Believe it or not, we’re already a quarter of the way through the 2013 season. We’ve had four regular season games to evaluate the state of the Eagles off of, so let’s take a look at how the major coaches and individual units have been faring so far.
Chip Kelly: A flashy offensive showing against the Redskins got the NFL to take notice of Kelly and his offense, but in the following three games the head coach has not been the least bit impressive.
A complete disregard for the importance of time of possession and poor clock management contributed to the team’s loss against San Diego. Against Kansas City, the head coach spent his short week of preparation working on installing a gimmicky swinging gate two-point conversion package instead of properly preparing for the Kansas City pass rush. Last Sunday in Denver, the head coach’s vaunted offense managed just 13 points while the game mattered despite the fact that Kelly had several extra days to prepare.
The biggest compliment that I can give to Kelly is that its refreshing to see a head coach put such a strong emphasis on the running game. But ultimately, I’m not seeing a great deal of creativity and innovation that Kelly was supposed to bring to the table. I’ve seen a fast-paced approach look good against a couple of poor defenses (San Diego/Washington) and sputter against two quality units (Kansas City/Denver).
I don’t think Kelly has responded well to early adversity. After coming out of the gates swinging, and going for it on 4th down against the Washington Redskins, let’s fast forward to Week 4. Faced with a 4th and 6 in Denver territory before the end of the first half, Kelly couldn’t decide whether he wanted to go for it or punt the ball away. He decided to play it safe and kick it away. For a coach who earned the nickname “Big Balls” in college, that was anything but a bold decision. In that situation, the Eagles were going to need to take chances in order to stand any chance of beating the Broncos. Ever since the losses have been piling up, Kelly looks as though he’s lost his competitive edge and swagger. He’s not used to losing, but he can’t coach timidly like that.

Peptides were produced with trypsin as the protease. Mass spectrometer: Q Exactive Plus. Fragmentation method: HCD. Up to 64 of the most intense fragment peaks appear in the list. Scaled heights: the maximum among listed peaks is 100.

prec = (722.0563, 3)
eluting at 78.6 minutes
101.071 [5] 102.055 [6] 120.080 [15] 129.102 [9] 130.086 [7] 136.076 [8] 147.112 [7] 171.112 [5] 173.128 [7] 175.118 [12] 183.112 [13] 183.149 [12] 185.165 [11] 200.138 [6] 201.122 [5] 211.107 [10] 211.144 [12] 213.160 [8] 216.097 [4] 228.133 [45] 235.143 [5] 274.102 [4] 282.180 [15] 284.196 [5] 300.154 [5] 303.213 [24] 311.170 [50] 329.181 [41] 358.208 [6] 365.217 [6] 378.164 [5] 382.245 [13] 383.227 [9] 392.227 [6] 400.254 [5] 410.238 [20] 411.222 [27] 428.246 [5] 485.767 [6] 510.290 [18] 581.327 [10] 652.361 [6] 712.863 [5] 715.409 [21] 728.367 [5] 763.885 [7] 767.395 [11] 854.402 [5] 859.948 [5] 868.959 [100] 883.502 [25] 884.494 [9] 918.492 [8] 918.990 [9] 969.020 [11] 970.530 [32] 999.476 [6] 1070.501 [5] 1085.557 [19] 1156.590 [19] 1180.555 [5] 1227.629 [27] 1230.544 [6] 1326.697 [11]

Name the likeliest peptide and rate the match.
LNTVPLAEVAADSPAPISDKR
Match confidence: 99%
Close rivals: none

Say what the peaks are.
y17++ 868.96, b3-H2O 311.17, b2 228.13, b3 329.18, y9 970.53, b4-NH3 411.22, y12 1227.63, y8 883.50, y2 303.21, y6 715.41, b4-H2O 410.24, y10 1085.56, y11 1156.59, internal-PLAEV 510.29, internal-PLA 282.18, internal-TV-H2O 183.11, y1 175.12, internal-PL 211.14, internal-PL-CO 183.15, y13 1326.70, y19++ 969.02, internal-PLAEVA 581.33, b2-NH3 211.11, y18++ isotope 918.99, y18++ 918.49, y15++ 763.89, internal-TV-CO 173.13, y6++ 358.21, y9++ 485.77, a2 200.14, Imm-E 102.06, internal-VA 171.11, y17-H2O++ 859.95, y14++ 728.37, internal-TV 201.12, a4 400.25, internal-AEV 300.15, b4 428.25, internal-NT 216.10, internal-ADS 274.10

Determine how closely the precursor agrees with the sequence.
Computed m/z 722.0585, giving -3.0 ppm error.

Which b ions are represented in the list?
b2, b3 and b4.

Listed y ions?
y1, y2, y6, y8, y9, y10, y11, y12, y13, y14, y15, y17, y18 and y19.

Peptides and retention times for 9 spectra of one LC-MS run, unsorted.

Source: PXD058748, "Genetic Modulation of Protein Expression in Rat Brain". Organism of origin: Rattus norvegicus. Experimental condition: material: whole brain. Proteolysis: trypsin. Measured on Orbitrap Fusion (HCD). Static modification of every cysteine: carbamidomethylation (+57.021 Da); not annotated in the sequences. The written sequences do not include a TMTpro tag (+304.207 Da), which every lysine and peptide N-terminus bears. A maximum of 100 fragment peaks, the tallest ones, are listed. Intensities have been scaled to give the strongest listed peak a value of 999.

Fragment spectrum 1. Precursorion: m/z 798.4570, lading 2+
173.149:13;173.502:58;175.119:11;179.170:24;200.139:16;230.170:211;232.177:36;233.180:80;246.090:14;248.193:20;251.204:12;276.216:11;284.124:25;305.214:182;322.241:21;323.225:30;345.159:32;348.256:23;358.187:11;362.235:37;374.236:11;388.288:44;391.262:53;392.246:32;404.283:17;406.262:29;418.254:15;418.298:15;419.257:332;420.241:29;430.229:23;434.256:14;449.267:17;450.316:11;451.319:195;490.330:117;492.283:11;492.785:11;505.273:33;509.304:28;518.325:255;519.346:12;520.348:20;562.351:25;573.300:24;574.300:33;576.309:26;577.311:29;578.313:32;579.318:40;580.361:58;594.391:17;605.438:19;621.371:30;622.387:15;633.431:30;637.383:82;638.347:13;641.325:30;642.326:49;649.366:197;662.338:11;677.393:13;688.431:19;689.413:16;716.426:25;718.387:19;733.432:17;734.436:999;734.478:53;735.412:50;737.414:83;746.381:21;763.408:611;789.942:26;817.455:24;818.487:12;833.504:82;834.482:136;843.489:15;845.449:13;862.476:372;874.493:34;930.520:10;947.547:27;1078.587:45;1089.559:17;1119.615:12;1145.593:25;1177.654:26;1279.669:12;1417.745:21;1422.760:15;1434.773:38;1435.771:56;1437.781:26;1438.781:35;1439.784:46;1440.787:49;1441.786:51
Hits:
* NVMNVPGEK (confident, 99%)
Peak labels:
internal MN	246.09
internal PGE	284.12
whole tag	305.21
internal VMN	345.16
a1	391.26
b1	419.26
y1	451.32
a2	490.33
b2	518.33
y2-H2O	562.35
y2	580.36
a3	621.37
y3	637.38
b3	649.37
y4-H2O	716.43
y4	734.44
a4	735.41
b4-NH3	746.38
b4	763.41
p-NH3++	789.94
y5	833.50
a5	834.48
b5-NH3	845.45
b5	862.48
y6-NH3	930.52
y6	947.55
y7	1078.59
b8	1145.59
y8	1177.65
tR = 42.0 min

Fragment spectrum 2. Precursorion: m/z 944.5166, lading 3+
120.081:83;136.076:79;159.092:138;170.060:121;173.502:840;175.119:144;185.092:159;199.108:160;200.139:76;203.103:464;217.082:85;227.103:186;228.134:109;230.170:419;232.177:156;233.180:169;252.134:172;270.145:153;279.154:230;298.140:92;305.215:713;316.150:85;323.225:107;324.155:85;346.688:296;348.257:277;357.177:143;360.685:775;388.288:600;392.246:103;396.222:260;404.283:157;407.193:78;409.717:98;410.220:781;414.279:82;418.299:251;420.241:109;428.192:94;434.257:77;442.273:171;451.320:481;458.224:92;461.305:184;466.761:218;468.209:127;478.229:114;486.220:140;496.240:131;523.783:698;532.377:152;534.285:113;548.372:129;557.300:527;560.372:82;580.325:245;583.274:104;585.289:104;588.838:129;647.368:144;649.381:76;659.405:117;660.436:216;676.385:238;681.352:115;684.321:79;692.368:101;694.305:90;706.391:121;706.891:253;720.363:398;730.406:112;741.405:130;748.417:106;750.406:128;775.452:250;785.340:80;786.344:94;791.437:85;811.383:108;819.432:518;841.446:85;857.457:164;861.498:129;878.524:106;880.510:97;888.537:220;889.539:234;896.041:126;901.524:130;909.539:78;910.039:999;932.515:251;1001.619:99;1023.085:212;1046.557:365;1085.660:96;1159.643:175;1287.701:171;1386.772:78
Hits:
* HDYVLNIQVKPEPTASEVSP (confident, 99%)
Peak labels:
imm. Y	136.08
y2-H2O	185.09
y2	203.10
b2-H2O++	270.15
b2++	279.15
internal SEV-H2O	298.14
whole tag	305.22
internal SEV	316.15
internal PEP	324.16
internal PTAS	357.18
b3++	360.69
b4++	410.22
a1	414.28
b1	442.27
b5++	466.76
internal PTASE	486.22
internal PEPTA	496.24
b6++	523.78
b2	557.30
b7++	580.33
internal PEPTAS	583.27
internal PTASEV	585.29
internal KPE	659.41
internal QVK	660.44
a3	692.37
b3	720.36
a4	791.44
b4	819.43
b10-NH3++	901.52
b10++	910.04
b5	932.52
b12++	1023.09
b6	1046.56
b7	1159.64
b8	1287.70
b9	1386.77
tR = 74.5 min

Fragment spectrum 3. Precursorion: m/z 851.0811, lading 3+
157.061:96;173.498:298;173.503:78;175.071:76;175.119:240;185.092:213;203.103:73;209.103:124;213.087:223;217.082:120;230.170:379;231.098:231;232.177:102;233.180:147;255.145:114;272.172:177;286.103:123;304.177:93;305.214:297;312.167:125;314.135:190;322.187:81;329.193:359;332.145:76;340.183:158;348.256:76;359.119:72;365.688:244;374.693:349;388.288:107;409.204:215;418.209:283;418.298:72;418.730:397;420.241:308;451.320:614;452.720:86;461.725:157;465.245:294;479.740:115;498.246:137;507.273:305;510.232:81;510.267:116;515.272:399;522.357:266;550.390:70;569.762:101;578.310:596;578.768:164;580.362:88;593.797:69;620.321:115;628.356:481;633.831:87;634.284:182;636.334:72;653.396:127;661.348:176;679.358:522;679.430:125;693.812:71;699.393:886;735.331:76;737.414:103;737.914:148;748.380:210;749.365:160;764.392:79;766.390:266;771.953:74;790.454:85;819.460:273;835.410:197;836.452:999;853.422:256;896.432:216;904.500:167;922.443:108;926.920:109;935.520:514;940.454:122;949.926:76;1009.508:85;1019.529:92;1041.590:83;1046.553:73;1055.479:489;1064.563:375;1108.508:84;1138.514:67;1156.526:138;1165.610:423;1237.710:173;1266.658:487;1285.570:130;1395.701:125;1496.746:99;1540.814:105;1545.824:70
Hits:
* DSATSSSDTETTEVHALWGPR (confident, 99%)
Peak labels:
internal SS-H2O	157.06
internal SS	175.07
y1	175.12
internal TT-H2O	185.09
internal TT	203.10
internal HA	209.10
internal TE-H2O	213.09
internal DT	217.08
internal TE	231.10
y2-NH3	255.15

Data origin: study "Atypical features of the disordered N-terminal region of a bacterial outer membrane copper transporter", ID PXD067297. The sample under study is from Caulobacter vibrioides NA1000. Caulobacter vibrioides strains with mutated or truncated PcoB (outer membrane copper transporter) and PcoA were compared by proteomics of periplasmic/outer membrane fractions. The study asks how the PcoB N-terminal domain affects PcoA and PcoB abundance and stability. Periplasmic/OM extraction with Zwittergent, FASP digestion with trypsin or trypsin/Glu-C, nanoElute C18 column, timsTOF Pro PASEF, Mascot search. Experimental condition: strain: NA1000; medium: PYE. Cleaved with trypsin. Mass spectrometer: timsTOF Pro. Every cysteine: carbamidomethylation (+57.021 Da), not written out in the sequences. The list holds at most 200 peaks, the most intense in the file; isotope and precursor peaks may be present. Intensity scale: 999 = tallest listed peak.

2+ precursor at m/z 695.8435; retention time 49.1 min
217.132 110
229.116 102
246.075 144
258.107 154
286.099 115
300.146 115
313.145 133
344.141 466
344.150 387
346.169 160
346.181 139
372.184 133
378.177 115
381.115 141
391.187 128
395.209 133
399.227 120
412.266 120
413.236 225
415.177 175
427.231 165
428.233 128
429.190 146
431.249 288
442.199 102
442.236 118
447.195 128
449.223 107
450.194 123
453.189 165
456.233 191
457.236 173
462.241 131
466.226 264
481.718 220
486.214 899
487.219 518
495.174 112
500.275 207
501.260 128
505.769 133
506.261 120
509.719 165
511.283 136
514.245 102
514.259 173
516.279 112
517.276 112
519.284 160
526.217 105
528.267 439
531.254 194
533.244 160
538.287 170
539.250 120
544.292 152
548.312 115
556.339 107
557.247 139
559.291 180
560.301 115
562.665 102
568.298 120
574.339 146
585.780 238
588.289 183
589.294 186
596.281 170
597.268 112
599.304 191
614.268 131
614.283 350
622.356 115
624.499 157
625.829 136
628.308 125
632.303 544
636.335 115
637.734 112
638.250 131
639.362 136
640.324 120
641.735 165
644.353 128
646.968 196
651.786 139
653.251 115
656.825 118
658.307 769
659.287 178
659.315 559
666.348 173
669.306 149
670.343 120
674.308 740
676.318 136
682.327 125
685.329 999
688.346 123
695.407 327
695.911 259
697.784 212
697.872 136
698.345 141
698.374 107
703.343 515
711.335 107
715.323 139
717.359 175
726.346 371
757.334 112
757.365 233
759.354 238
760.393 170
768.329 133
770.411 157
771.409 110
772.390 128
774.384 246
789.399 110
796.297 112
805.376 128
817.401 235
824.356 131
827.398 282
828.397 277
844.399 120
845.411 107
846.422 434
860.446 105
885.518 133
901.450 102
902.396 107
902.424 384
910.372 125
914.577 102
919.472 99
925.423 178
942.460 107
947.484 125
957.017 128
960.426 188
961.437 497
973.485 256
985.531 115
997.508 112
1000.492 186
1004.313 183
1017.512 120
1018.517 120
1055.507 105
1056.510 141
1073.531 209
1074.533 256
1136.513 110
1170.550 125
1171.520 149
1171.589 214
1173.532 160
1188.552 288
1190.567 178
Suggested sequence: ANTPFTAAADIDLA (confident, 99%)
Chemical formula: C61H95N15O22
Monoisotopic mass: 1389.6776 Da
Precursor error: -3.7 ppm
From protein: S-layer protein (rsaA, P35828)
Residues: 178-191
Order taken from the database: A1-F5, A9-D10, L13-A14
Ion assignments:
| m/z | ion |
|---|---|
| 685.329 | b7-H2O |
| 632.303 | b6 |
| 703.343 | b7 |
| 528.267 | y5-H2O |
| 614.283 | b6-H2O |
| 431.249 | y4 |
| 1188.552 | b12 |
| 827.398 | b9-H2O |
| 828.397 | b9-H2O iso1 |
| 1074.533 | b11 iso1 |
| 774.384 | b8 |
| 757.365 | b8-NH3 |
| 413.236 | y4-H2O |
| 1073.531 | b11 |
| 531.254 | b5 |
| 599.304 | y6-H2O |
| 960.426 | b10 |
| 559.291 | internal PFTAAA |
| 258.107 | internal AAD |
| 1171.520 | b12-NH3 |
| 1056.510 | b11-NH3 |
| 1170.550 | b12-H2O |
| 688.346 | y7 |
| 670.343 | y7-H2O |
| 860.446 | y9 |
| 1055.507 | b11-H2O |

The good news is that the season is still very young, and there’s plenty of time for Kelly to improve upon what he’s done.
Billy Davis: Its hard to believe, but Billy Davis has actually managed to make one of the league’s poorest defenses from 2012 and make it even worse.
Yes, its clear that talent is an issue on the defense, but schematically, Davis’ gameplans and in-game adjustments have been absolutely wretched.
For example, in the San Diego game it was clear that Mychal Kendricks was no match for Antonio Gates. However, Davis left the second-year man on him for the entire game and he was burned for 8 catches and 124 yards when he could have tried switching Kendricks out with Connor Barwin.
Against the Chiefs, Davis often dropped eight men into coverage, but couldn’t stop the Chiefs from picking up big gains on underneath routes and check downs.
Davis had 12 days to prepare for Peyton Manning and the Broncos, and while nobody was expecting the Eagles to stop Manning, the defense looked so bad that it was enough to question whether or not there was any gameplan at all put in over those 12 days.
In the Eagles’ three losses, Davis has been unable to account for slot receivers. Eddie Royal, Donnie Avery, and Wes Welker have torched his defense for a combined 21 receptions, 306 yards, and five touchdowns.
Michael Vick has done a very good job through the first four games. He’s put on great performances against the Redskins and Chargers, and has really only had issues with turnovers against the Chiefs. For the most part, he’s played within the system, and he’s doing a good job at facilitating the offense.
Vick has made a lot of great plays so far, and with the exception of the Kansas City game, he’s been one of the team’s brightest spots to this point.
LeSean McCoy is on his way to a Pro Bowl year, rushing for 468 yards, averaging 6 yards per carry. He’s the engine of this offense.
Bryce Brown has been used sparingly, but picked up 60 total yards against Denver. Chris Polk has even contributed a touchdown run.
Everyone of the running backs has brought something positive to the table through four weeks, and none of them have lost a fumble. You can’t ask for much more than that.
DeSean Jackson began the year with two big games against the Redskins and Chargers, but followed them up with two no-shows against the Chiefs and Broncos. This is the problem with Jackson. He can be an explosive weapon within an offense, but he also disappears too easily.
Jason Avant is the only other receiver with more than 10 catches. None of the other wideouts have stepped up and proven that they can be counted on to contribute in this offense. Avant and Riley Cooper can be neutralized with single coverage. Damaris Johnson and Jeff Maehl haven’t seen significant snaps with the offense.